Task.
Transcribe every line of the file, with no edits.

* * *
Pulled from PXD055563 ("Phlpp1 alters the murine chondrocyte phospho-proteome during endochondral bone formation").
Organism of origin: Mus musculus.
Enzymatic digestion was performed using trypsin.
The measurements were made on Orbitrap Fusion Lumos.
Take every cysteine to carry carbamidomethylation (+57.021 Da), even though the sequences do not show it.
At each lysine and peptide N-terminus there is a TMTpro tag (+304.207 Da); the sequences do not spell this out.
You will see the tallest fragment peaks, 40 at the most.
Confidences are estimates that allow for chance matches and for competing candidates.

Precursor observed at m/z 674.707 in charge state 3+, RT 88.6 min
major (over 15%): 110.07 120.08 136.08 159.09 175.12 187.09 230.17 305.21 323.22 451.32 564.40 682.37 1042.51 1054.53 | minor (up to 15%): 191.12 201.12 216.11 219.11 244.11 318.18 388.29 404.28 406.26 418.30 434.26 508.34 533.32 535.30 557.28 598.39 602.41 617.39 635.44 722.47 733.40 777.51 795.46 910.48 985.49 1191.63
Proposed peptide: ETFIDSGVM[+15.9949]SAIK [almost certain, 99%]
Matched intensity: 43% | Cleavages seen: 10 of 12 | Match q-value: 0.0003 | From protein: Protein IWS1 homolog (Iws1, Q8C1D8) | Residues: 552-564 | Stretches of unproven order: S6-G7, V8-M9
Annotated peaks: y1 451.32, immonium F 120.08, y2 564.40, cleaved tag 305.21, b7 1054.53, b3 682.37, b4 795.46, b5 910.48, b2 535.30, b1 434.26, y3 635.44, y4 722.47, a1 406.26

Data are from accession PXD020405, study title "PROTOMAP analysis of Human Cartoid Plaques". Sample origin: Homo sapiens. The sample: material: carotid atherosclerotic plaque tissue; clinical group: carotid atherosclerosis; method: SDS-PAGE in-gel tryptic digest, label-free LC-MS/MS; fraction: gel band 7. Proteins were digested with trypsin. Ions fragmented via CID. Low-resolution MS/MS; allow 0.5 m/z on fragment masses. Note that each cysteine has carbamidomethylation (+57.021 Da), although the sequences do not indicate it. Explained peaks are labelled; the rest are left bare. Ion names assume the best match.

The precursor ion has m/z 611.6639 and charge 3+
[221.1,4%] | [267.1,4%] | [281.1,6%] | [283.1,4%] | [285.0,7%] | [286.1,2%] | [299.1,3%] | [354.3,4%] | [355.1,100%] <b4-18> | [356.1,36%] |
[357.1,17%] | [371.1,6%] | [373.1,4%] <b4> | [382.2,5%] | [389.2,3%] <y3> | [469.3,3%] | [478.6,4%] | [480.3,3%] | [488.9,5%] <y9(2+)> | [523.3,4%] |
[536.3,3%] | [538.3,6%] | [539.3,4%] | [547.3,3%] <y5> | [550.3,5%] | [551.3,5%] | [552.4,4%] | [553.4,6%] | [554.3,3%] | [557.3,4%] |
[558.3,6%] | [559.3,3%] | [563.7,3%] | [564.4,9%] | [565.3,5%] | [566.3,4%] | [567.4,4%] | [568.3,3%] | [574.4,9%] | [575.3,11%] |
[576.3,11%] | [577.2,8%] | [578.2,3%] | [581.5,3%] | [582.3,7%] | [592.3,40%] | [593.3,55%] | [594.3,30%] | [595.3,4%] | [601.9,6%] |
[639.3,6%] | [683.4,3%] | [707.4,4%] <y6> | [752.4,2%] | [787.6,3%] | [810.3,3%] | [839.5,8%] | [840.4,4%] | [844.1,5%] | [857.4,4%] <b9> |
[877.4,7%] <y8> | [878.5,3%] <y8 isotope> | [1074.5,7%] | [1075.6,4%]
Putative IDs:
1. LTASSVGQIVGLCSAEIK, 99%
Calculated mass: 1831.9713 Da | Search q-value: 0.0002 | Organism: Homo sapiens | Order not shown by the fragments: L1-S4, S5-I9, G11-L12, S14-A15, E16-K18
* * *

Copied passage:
Pulled from PXD055563 ("Phlpp1 alters the murine chondrocyte phospho-proteome during endochondral bone formation").
Organism of origin: Mus musculus.
Enzymatic digestion was performed using trypsin.
The measurements were made on Orbitrap Fusion Lumos.
Take every cysteine to carry carbamidomethylation (+57.021 Da), even though the sequences do not show it.
At each lysine and peptide N-terminus there is a TMTpro tag (+304.207 Da); the sequences do not spell this out.
You will see the tallest fragment peaks, 40 at the most.
Confidences are estimates that allow for chance matches and for competing candidates.

Precursor observed at m/z 674.707 in charge state 3+, RT 88.6 min
major (over 15%): 110.07 120.08 136.08 159.09 175.12 187.09 230.17 305.21 323.22 451.32 564.40 682.37 1042.51 1054.53 | minor (up to 15%): 191.12 201.12 216.11 219.11 244.11 318.18 388.29 404.28 406.26 418.30 434.26 508.34 533.32 535.30 557.28 598.39 602.41 617.39 635.44 722.47 733.40 777.51 795.46 910.48 985.49 1191.63
Proposed peptide: ETFIDSGVM[+15.9949]SAIK [almost certain, 99%]
Matched intensity: 43% | Cleavages seen: 10 of 12 | Match q-value: 0.0003 | From protein: Protein IWS1 homolog (Iws1, Q8C1D8) | Residues: 552-564 | Stretches of unproven order: S6-G7, V8-M9
Annotated peaks: y1 451.32, immonium F 120.08, y2 564.40, cleaved tag 305.21, b7 1054.53, b3 682.37, b4 795.46, b5 910.48, b2 535.30, b1 434.26, y3 635.44, y4 722.47, a1 406.26

Data are from accession PXD020405, study title "PROTOMAP analysis of Human Cartoid Plaques". Sample origin: Homo sapiens. The sample: material: carotid atherosclerotic plaque tissue; clinical group: carotid atherosclerosis; method: SDS-PAGE in-gel tryptic digest, label-free LC-MS/MS; fraction: gel band 7. Proteins were digested with trypsin. Ions fragmented via CID. Low-resolution MS/MS; allow 0.5 m/z on fragment masses. Note that each cysteine has carbamidomethylation (+57.021 Da), although the sequences do not indicate it. Explained peaks are labelled; the rest are left bare. Ion names assume the best match.

The precursor ion has m/z 611.6639 and charge 3+
[221.1,4%] | [267.1,4%] | [281.1,6%] | [283.1,4%] | [285.0,7%] | [286.1,2%] | [299.1,3%] | [354.3,4%] | [355.1,100%] <b4-18> | [356.1,36%] |
[357.1,17%] | [371.1,6%] | [373.1,4%] <b4> | [382.2,5%] | [389.2,3%] <y3> | [469.3,3%] | [478.6,4%] | [480.3,3%] | [488.9,5%] <y9(2+)> | [523.3,4%] |
[536.3,3%] | [538.3,6%] | [539.3,4%] | [547.3,3%] <y5> | [550.3,5%] | [551.3,5%] | [552.4,4%] | [553.4,6%] | [554.3,3%] | [557.3,4%] |
[558.3,6%] | [559.3,3%] | [563.7,3%] | [564.4,9%] | [565.3,5%] | [566.3,4%] | [567.4,4%] | [568.3,3%] | [574.4,9%] | [575.3,11%] |
[576.3,11%] | [577.2,8%] | [578.2,3%] | [581.5,3%] | [582.3,7%] | [592.3,40%] | [593.3,55%] | [594.3,30%] | [595.3,4%] | [601.9,6%] |
[639.3,6%] | [683.4,3%] | [707.4,4%] <y6> | [752.4,2%] | [787.6,3%] | [810.3,3%] | [839.5,8%] | [840.4,4%] | [844.1,5%] | [857.4,4%] <b9> |
[877.4,7%] <y8> | [878.5,3%] <y8 isotope> | [1074.5,7%] | [1075.6,4%]
Putative IDs:
1. LTASSVGQIVGLCSAEIK, 99%
Calculated mass: 1831.9713 Da | Search q-value: 0.0002 | Organism: Homo sapiens | Order not shown by the fragments: L1-S4, S5-I9, G11-L12, S14-A15, E16-K18